This week’s story is one of Tom’s favorites, which he often teaches as an antidote when his students complain that his story selections are too depressing. Though it’s debatable whether D’Ambrosio’s story of a man caring for his psychologically troubled son is really a happy one. Hopeful, maybe? In a sort of stoic way?
We talk about D’Ambrosio’s knack for dialogue, and his often beautiful sentences. Though we also discuss whether these strengths translate to readers who aren’t also writers. Does “reading as a writer,” while useful for your own writing, begin to disconnect you with how others read a story? Where’s the line between enjoyable and admirable, or is that even a line worth thinking about?
In addition to the story, we talk about some of history’s (and pop culture’s) worst dads, Canadian bears, and the TV show Sanford and Son. We also take a question from a listener about whether the way a person falls in love changes over time. Which Mike has a lot of thoughts about, though it’s debatable whether any of those thoughts are true, or even make much sense outside his own brain.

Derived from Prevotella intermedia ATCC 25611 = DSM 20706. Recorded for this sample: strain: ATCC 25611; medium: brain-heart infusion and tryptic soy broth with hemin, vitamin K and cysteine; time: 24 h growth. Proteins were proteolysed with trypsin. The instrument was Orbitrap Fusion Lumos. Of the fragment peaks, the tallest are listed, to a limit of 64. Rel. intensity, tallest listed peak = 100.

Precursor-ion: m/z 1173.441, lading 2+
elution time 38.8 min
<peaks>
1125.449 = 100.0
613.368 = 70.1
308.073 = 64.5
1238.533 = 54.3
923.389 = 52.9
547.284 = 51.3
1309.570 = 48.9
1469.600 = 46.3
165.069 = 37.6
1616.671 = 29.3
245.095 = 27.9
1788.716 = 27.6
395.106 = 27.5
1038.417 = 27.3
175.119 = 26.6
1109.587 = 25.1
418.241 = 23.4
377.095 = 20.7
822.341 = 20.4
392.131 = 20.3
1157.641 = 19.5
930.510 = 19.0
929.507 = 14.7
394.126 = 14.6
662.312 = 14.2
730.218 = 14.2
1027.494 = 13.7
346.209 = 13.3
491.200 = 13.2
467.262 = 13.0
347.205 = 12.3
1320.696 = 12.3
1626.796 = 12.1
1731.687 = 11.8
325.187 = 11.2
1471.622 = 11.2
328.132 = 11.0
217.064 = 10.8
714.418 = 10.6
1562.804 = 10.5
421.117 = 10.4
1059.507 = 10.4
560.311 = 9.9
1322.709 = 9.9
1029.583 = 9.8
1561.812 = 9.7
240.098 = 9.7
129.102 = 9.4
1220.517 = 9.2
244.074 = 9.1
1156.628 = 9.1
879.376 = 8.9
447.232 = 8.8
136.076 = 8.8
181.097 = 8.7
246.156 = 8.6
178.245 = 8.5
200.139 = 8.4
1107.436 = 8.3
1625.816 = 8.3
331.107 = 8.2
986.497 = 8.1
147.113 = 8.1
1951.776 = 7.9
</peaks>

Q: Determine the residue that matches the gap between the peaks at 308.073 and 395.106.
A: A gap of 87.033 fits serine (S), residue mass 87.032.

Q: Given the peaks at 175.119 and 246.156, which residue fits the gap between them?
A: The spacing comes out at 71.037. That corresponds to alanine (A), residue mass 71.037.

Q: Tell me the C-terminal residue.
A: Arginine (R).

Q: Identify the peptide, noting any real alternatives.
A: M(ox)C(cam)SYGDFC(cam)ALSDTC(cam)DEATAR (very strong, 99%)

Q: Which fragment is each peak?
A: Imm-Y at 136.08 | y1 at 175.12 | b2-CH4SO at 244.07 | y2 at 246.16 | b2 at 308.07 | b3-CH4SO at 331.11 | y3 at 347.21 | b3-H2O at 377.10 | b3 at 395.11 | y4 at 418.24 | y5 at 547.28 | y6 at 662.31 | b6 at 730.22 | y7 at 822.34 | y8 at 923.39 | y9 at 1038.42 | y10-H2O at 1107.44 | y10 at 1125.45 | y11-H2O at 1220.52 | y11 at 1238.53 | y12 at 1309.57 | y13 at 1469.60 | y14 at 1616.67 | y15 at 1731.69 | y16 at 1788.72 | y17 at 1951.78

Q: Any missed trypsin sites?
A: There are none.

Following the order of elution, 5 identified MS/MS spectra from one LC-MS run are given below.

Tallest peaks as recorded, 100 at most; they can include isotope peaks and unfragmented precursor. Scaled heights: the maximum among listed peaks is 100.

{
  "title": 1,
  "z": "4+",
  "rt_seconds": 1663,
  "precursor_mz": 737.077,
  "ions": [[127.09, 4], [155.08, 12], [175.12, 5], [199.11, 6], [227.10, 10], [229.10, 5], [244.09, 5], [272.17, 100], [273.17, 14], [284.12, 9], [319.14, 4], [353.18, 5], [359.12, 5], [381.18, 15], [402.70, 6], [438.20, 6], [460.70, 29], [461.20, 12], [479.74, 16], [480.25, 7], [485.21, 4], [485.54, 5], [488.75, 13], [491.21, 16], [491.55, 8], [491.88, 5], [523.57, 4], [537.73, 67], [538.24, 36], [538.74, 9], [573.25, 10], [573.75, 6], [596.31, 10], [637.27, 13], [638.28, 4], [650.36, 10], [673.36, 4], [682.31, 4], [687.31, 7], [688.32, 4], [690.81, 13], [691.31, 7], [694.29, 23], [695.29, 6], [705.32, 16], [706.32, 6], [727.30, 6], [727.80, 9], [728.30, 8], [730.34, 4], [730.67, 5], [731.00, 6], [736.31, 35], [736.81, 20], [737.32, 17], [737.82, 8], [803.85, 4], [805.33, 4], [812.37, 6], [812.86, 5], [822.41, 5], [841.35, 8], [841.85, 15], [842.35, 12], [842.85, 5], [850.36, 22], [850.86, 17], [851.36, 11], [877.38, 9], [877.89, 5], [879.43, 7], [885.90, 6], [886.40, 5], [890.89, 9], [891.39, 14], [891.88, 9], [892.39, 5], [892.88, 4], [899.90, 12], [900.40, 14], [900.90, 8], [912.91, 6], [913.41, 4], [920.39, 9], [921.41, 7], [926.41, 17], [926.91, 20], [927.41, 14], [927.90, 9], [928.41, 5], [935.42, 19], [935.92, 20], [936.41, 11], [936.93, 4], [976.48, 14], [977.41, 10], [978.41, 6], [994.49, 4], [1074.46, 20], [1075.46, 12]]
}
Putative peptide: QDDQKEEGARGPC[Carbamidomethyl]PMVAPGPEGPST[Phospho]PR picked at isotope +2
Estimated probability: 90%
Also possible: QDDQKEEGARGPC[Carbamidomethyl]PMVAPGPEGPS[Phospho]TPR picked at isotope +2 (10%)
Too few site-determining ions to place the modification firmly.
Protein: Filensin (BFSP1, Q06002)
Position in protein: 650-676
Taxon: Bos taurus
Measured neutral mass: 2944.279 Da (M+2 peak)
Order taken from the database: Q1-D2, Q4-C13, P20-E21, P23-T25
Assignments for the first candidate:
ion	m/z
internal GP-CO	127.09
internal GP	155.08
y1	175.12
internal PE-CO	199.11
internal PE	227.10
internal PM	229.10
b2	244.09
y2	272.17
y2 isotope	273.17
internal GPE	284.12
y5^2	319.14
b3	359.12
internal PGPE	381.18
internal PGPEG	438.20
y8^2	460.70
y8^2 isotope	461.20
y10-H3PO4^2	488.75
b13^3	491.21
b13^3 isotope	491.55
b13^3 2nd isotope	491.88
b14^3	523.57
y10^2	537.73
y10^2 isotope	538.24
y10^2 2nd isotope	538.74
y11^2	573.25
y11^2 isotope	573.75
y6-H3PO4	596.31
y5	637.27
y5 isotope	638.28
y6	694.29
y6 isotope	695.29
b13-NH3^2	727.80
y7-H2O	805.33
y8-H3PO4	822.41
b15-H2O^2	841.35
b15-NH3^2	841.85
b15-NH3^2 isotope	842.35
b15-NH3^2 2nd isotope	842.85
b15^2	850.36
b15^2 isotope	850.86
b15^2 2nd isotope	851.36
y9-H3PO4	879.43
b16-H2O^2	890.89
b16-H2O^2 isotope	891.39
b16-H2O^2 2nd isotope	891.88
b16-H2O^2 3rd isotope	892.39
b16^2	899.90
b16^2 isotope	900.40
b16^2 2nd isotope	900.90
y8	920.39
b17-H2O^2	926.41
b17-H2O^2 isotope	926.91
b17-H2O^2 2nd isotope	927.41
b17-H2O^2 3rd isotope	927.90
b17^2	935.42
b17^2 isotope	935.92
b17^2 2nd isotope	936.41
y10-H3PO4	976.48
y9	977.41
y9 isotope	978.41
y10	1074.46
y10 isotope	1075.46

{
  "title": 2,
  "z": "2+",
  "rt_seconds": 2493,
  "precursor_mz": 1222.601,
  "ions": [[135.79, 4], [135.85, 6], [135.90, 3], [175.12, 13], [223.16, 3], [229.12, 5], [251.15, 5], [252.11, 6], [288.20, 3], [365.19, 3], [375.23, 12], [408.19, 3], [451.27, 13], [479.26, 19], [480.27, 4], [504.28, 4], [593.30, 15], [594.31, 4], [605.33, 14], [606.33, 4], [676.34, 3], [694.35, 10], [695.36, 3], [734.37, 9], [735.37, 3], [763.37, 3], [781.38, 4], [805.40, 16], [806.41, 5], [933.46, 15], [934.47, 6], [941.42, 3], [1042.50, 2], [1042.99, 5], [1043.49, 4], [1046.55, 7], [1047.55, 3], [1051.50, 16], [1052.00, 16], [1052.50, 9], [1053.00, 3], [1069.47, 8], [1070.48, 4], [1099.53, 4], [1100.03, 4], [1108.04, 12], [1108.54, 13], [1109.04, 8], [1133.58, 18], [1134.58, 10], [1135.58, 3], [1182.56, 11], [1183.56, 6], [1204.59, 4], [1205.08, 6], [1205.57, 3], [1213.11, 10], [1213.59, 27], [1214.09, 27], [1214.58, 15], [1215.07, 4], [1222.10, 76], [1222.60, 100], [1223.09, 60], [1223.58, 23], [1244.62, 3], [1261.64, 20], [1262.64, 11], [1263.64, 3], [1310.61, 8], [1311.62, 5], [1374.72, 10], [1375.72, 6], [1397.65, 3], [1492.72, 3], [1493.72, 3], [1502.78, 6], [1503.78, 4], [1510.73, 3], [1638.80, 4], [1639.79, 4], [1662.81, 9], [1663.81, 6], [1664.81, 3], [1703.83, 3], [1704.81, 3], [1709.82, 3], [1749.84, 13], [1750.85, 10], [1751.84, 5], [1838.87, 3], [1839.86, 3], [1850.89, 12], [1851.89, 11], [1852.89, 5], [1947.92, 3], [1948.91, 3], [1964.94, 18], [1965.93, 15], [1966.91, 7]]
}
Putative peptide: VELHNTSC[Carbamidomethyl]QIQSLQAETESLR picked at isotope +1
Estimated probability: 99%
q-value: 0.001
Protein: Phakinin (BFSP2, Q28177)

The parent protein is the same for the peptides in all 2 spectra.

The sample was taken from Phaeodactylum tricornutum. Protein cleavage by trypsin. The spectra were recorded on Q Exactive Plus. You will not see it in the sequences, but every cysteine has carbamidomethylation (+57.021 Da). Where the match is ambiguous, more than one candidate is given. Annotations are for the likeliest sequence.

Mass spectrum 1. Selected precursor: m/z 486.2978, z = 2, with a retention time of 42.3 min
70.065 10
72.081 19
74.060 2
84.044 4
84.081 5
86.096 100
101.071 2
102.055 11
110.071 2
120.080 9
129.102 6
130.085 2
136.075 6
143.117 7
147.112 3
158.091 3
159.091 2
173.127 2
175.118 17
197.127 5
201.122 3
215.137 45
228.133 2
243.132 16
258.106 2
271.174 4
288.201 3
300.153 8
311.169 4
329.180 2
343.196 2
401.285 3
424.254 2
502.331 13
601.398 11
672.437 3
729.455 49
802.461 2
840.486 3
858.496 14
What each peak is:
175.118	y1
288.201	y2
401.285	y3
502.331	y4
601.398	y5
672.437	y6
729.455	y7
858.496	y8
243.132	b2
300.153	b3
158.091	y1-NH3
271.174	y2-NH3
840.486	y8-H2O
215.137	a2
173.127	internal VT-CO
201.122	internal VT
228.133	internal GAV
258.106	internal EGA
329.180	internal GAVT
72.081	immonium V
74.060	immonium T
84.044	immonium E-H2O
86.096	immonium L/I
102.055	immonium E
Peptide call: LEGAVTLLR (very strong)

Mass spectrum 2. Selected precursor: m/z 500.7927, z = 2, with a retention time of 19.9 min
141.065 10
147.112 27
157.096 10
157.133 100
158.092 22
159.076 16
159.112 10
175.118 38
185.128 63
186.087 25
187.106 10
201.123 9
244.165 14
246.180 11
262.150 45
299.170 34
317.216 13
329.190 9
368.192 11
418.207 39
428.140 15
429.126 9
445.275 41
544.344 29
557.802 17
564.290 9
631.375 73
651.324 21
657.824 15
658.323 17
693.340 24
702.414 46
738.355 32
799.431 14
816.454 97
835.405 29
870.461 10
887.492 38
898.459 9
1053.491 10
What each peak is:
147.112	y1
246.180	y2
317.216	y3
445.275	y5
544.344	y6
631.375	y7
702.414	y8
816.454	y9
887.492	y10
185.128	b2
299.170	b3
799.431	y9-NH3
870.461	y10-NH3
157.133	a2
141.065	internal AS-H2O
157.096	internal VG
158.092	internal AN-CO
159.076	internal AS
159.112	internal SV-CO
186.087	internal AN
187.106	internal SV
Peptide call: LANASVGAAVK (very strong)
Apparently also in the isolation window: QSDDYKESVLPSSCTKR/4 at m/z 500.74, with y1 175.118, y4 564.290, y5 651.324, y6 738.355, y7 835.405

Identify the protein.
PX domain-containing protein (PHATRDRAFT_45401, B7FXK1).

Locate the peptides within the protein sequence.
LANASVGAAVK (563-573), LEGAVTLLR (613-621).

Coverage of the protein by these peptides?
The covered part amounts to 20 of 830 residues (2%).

As always, we’re happy to hear what you think about the stuff we talked about this week. Do you think we’re wrong about the story? Do you think we’re wrong about love? You can email us directly, hit us up on Twitter, or just leave a comment here on the site. Also: we’re on Facebook, and gradually getting better about posting studio pics and links and such. So come visit us over there, like our page, etc. etc.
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